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Wholesale inflation jumped 0.8% in February, less than expected but still 10% higher than a year ago.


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Another surge in energy prices pushed wholesale commodity prices to their biggest one-month record jump in February, according to Labor Department data released Tuesday.

The Bureau of Labor Statistics said final demand prices for goods jumped 2.4% in the month, the largest movement ever in data going back to December 2009.

That sent the headline PPI up 0.8% on the month, which was actually slightly lower than the Dow Jones estimate of 0.9%.

Excluding food, energy and commercial services, core PPI rose only 0.2%, well below expectations of 0.6%.

On an annualized basis, the headline producer price index is up 10%, the same as in January and restricted by the largest 12-month movement ever.

The data came during the week of February 13, before the Russian invasion of Ukraine. Energy prices rose further as the war began, and will appear in next month’s report.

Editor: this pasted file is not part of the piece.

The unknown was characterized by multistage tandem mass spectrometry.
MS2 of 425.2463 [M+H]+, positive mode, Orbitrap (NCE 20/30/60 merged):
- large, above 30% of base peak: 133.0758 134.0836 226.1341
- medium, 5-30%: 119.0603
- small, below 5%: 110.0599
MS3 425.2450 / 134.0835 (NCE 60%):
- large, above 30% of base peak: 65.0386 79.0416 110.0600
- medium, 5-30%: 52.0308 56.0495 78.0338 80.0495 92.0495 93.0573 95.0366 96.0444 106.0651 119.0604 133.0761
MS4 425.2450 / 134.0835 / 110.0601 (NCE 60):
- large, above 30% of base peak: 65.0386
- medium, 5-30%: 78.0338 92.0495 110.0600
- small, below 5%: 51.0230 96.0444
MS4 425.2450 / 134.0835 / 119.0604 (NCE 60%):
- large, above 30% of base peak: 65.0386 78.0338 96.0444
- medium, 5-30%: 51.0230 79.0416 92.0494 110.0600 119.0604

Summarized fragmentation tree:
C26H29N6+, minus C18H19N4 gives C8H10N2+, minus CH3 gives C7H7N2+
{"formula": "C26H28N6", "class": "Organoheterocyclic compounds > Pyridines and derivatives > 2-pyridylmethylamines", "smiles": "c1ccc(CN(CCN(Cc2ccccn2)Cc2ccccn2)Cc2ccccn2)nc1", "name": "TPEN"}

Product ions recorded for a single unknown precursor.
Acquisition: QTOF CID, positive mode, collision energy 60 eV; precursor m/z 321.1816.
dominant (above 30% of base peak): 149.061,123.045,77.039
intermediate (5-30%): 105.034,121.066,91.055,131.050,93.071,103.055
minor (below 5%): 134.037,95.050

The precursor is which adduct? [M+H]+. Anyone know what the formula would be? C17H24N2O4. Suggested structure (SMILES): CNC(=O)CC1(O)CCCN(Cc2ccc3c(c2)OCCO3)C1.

The numbers come with most other measures of inflation hitting 40-year highs, thanks to price increases that have outpaced volatile gas and grocery prices and across a wide range of consumer goods and services.

However, gasoline was still the main story in February when it came to final demand prices.

About 40% of the increase in wholesale prices came from gasoline, which rose by 14.8%. Diesel and electric power also helped boost final demand energy prices by 8.2%, while auto and equipment prices and dairy prices also rose. Various prices of food products, such as fresh and dry vegetables along with beef and veal, also showed a decrease.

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The PPI is not as closely watched as the CPI, but wholesale costs feed prices into the record and are seen as a harbinger of inflation.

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